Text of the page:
Parkway hosts town hall meetings to address heroin crisis


Courtesy of Alliance for Healthy Communities

A photo illustration promoting Alliance for Healthy Communities town hall meetings across Parkway high schools.

Student drug abuse has been a well-documented issue across high school campuses nationwide as Parkway employs various tactics to discourage drug consumption. The district’s latest attempt to curtail growing use of heroin and opioids is highlighted by a series of town hall meetings.

Director of the Alliance for Healthy Communities Ken McManus was the keynote speaker at town halls hosted by West and Central High March 21 and April 26, respectively. Both parties worked in conjunction with St. Louis County Councilman Mark Harder to coordinate the events.

“Turnout is rarely as abundant as we would like, and in this case, we had approximately 80 people in attendance,” McManus said. “From the feedback we received in program evaluations, attendees reported high levels of satisfaction in their experience of the program. My personal hope is that people continued to think seriously about program content well after it was over and that in-home and community behaviors will change.”

Counselor Jen Wibbenmeyer, who began working at West in 2008, believes drug use has trended upward in recent years. She pins a share of the blame on the disconnect between the message within school walls and the message delivered at home.

“I think the town halls are good for informing parents. I don’t think parents are always aware of just how prevalent it is,” Wibbenmeyer said. “Making them aware so that they can continue the discussions at home, it really needs to be a home-school partnership communicating the same message to students. I think educating parents is a good step through these town halls and nightly events.”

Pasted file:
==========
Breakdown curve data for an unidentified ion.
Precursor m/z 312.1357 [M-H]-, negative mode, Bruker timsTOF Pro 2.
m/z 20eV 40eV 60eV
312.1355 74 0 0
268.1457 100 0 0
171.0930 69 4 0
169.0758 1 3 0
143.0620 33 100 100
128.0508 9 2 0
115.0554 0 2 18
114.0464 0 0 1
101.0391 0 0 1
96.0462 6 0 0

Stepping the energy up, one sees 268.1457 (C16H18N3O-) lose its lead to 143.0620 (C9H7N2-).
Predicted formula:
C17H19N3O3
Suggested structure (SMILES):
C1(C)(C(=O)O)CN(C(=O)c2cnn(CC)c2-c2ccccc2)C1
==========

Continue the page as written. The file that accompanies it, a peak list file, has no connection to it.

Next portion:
The daily death toll due to opioid-related drug overdoses rose to 116 in 2016, an alarming figure that has prompted administrators, parents and students to focus on reversing the coercive culture of peer pressure.

Courtesy of Ken McManus
A “Call to Action” flier given to attendees of town hall meetings conducted by the Alliance for Healthy Communities.

“With drugs and alcohol, reminding kids that if they don’t choose to do that, they’re not alone in that choice,” sophomore High School Hero Kelsey Long said. “There are more kids than you would think that don’t [avoid drugs and alcohol] because a lot of people go into it by peer pressure. [We should] remind kids that you aren’t completely alone and you won’t lose all of your friends if you don’t choose to do drugs or alcohol.”

These town hall meetings may spark discussions that raises community awareness about drug abuse, but the Alliance for Healthy Communities also emphasizes the importance of responsible medication management, storage and disposal.

“While we worked to present many messages in the course of the program, one overarching message is that effectively fighting the epidemic requires long-term commitment to changing cultural beliefs about pain and pain management,” McManus said. “Americans use over 90 percent of the opioid medications on the planet. Our messages include urging people to consciously manage medications.”

Reform aiming to reduce student heroin and opioids usage may not be limited to the consumers of such drugs. Wibbenmeyer advocates for further protection of those who observe drug-related activity.

“I personally think we need to take a harder line with offenders of the problem. I think there is that mentality that ‘snitches get stitches’ if you rat people out,” Wibbenmeyer said. “I think if we had something in place, whether it’s a hotline or a dropbox where people could anonymously report what’s going on, I think that would help because it’s that identification piece, they’re worried that they’re going to be accused of being the snitch.”

The popularity of town hall meetings has increased as school districts including Pattonville, Hazelwood, Mehlville and Rockwood adopt similarly-styled events. McManus is optimistic the joined efforts of various community presences can help to bring about a viable solution to rampant overdoses.

“Two things stand out for me in the context of this current epidemic,” McManus said. “The continually increasing number and socio-economic diversity of deaths from overdose and the extent to which separate community sectors, law enforcement, educators, first responders and civic leaders are uniting in their efforts to impact this national and regional nightmare.”